This episode was everything I wanted from Claire Novak’s return while simultaneously being oddly disappointing for a mid-season finale.
Let’s start with the high points of the episode – and by high points I mean basically every scene with Castiel (Misha Collins) and Claire (Kathryn Newton). The reunion started off in a heartbreaking parallel to the last time the pair saw each other, with Claire looking hopefully at the vessel that was once her dad, only to have Castiel tell her “I am not your father.” I was a bit disappointed that we didn’t get much of the story between Castiel searching “Jimmy Novak” on the internet and finding Claire, but we did finally get confirmation that yes, Jimmy has been in Heaven since Season 5. As expected, Claire immediately rejected the angel that took her father from her, and Castiel was determined to right his wrongs. Despite initially being at odds, the pair was able to work together long enough to get Claire out of her group home – a scenario which provided us with some adorable Cas-and-Claire moments, including her fixing his tie, and both of them calling him “a doof.” Of course, it couldn’t all be warm and fuzzy not-quite-father-daughter moments.
Ultimately, Claire ran from Castiel to join her apparent makeshift family, headed by a man named Randy (Roark Critchlow). It was this part of the episode where Claire took a turn I didn’t really expect. See, I had expected Claire to come back as some tough anti-angel angry teenager, ready for a fight and able to take on anything by herself. Instead, she was much more a hardened but lonely girl seeking a replacement for the family that was taken from her. While she was clever enough to get away from Castiel – who, let’s be honest, was pretty clueless anyway – when tasked with robbing a convenience store, Claire was clearly in over her head. Even in the end, when she helped Castiel take down her attempted assailant, she ended up being protected in the angel’s arms instead of on her own. Who Claire was revealed to be was perhaps a very normal outcome for the situation she experienced, but it seems the Winchester boys (and even Cole (Travis Aaron Wade), to some degree) have skewed my view of what happens when a child loses a parent so young.
Speaking of the Winchesters, I was really disappointed at how they were worked into the episode. Castiel called them into help and yet they only seemed to be there as back-up, not interfering when Claire went off on Castiel, and only jumping in when the situation escalated to a physical confrontation at Randy’s house. Add on to this the almost-random bar scene in which Sam (Jared Padalecki) prompted Dean (Jensen Ackles) to tell a story about the long-dead John Winchester (Jeffrey Dean Morgan), and the pieces didn’t quite seem to fit. While I appreciated a look back into the Winchesters’ past and the sort-of tie-in to Castiel’s situation with Claire, it just seemed to stick out a bit from the rest of the episode.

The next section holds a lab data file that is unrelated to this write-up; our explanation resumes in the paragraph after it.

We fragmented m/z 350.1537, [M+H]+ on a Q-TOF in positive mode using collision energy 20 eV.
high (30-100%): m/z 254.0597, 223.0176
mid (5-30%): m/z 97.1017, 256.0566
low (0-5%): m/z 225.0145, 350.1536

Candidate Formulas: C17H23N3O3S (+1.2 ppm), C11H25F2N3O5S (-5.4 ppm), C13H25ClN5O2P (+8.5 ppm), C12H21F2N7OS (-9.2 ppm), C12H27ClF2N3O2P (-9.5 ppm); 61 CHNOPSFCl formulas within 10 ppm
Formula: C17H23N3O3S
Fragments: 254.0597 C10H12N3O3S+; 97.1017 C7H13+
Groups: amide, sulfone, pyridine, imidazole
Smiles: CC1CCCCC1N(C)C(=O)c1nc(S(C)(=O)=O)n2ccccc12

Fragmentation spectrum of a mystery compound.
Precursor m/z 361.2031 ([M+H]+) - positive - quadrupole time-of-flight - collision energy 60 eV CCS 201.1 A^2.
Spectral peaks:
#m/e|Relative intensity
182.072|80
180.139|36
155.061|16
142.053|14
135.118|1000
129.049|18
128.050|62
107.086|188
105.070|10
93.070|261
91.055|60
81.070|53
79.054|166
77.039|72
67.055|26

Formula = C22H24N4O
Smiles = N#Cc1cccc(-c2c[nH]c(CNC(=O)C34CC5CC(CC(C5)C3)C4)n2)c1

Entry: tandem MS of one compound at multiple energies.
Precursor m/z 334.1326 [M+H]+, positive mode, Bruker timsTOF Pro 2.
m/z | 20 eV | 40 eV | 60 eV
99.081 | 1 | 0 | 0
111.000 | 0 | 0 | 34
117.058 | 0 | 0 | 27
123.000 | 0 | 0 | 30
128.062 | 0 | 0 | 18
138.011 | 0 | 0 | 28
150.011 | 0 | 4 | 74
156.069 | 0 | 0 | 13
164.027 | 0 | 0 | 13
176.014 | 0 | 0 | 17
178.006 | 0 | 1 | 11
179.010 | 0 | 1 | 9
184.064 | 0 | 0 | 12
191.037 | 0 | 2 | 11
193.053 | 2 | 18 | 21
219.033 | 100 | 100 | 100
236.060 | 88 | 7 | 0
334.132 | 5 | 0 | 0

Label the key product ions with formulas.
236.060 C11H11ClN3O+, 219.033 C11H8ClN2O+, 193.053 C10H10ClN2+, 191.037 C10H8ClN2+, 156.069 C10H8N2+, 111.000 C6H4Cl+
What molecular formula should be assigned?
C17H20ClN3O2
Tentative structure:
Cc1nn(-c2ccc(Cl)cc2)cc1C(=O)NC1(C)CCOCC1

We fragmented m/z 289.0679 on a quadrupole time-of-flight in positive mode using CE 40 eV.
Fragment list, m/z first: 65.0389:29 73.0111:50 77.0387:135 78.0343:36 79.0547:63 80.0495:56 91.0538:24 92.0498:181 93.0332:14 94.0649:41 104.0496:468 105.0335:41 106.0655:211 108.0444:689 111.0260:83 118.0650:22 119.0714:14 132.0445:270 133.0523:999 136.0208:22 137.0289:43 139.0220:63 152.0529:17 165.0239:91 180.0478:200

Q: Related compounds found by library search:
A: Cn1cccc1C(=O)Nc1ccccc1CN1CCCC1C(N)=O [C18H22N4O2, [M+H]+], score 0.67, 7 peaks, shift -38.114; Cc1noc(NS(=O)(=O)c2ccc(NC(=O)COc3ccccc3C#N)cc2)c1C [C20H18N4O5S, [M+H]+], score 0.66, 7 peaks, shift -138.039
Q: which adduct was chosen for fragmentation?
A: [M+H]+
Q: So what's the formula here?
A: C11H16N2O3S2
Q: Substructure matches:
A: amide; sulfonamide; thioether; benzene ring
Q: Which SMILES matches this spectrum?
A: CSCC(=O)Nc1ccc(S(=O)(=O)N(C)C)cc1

So did the scenes featuring Crowley (Mark Sheppard) and Rowena (Ruth Connell) and the complicated who’s-fooling-who nature of their relationship. Again, while it was great (and funny) to get more of Crowley’s backstory and understand more about where the demon got his start in life, the scenes didn’t quite mesh with everything else going on. Similar to “Girls, Girls, Girls,” “The Things We Left Behind” had too many things going on in just one episode – especially for a Supernatural mid-season finale.
In the end, the real focus of this mid-season finale’s cliffhanger was Dean, but the way it was built up to was honestly a bit disappointing. The majority of the episode seemed to be about Castiel and Claire, with little flashes of Dean’s issues every once in a while. Yet, somehow, it was entirely predictable that Dean was going to go dark side again. There was no suspense, no real gripping terror concerning whether or not he was losing the battle with the Mark of Cain, and it was ultimately a bit of a letdown.
Overall, it seems that this season has functioned in much the same manner. Not only have potentially really interesting plot points come and gone too quickly, but the main story arc of Dean and his battle with the Mark has also been a bit disappointing. I still hold out hope, though, that this is just the beginning of the excitement, and that all hell is about to break loose when the season picks back up.
Now, of course, we just have to sit back and wait, as the next episode doesn’t air until January.
It’s going to be a long holiday season…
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